This 2013 film transcends its standard-issue coming-of-age setup. Info
Anyone who had the childhood experience of a family road trip in the way, way back of a station wagon—for the uninitiated, that's the area behind the second row of seats—knows the exhilaration of never, ever having to experience this again. Sure, it may have been fun as a little kid, but being the odd one out in the wasteland of a gas-guzzling suburban monstrosity is not anyone’s idea of a fun time. Liam James’ performance as Duncan in The Way Way Back (2013) embodies the shy-kid-who-overcomes story. While the narrative itself is pretty cliché, standout performances from an ensemble cast make this entry a winner from directors Nat Faxon and Jim Rash.
Duncan’s mother (the reliable Toni Collette), has divorced his father and is in a relationship with Trent (Steve Carrell), who invites the family to his lake house for the summer. Trent’s daughter Steph (Zoe Levin) accompanies them, but she has no interest in being friendly with Duncan. Trent is domineering and horrible to Duncan, at a time when Duncan is really hurting for a positive male figure in his life. Duncan does form an unlikely bond with eternal man-child Owen (Sam Rockwell), an employee at the nearby Water Wizz water park. Duncan learns how to grow into being who he really is and stands up to his mom’s obnoxious boyfriend. Again, the narrative does not explore new territory but Duncan’s character really does have a lot of heart and evokes sympathy from the audience.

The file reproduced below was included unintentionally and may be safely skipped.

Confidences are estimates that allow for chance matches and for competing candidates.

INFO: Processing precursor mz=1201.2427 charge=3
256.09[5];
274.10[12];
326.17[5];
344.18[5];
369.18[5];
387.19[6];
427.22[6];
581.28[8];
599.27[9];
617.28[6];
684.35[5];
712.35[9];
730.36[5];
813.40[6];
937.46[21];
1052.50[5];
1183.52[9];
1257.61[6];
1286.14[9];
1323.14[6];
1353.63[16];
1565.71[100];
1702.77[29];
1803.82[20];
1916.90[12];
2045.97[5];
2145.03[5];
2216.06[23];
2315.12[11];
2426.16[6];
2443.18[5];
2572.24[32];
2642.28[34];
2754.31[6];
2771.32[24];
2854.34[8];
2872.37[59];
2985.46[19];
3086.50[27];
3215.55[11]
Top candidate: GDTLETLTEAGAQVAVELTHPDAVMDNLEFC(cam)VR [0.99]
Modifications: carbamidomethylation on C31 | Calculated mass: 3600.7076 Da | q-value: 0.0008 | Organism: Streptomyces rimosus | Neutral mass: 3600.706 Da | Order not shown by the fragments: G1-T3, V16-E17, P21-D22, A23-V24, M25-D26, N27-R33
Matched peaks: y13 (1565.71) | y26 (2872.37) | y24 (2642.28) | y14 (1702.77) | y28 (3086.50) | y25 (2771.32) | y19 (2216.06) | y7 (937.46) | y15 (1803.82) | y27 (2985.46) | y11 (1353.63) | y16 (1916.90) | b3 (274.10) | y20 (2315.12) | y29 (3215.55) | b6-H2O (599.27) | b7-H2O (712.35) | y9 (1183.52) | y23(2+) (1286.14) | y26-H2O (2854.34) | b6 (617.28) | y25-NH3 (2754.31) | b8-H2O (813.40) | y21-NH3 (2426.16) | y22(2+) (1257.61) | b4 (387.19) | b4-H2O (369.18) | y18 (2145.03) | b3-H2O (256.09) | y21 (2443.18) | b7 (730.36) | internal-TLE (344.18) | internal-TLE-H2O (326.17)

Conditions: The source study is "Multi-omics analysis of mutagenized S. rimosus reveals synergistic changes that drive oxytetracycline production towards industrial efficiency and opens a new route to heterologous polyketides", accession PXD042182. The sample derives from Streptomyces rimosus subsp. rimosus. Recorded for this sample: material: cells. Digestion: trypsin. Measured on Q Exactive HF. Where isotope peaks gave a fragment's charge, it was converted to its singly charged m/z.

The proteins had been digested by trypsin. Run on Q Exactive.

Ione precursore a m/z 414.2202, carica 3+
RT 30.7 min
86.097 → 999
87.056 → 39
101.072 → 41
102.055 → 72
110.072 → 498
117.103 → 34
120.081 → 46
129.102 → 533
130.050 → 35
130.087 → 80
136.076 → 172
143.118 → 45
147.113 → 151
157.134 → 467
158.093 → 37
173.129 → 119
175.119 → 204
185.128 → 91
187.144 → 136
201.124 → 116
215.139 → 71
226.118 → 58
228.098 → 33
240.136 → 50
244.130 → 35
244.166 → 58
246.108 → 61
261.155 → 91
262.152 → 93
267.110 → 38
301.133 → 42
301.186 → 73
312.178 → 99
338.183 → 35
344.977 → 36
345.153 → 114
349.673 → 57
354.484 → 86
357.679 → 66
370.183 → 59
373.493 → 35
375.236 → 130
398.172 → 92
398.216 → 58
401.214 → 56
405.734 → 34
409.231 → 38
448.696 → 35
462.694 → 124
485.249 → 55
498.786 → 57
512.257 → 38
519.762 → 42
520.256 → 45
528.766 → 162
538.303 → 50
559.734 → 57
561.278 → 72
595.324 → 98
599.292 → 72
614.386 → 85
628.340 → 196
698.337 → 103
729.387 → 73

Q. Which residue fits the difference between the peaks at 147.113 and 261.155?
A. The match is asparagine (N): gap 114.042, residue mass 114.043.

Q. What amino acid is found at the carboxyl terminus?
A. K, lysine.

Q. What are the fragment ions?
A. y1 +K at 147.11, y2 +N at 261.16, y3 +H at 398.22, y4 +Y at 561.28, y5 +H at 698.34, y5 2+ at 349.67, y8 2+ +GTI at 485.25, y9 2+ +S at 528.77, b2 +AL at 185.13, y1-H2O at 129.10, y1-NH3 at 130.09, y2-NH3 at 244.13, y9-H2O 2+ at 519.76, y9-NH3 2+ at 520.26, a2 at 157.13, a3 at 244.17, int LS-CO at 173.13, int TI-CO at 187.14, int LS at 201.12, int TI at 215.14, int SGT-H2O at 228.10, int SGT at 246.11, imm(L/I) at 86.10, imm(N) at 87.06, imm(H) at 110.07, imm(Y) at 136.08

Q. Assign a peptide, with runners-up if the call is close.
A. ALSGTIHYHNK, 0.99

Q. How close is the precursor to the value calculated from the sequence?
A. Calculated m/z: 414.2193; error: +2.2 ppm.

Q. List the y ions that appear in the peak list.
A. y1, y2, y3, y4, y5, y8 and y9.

I was hoping to see a lot more from Liam James after this movie but he has not been in any major narrative features since. Toni Collette is gold in anything she touches, but this film remains buoyant thanks to its Faxon and Rash's script and deft character development. While it is a film about a teenage boy, the story itself will resound with older audiences who appreciated films like Bo Burnham’s Eighth Grade (2018). —Edwanike Harbour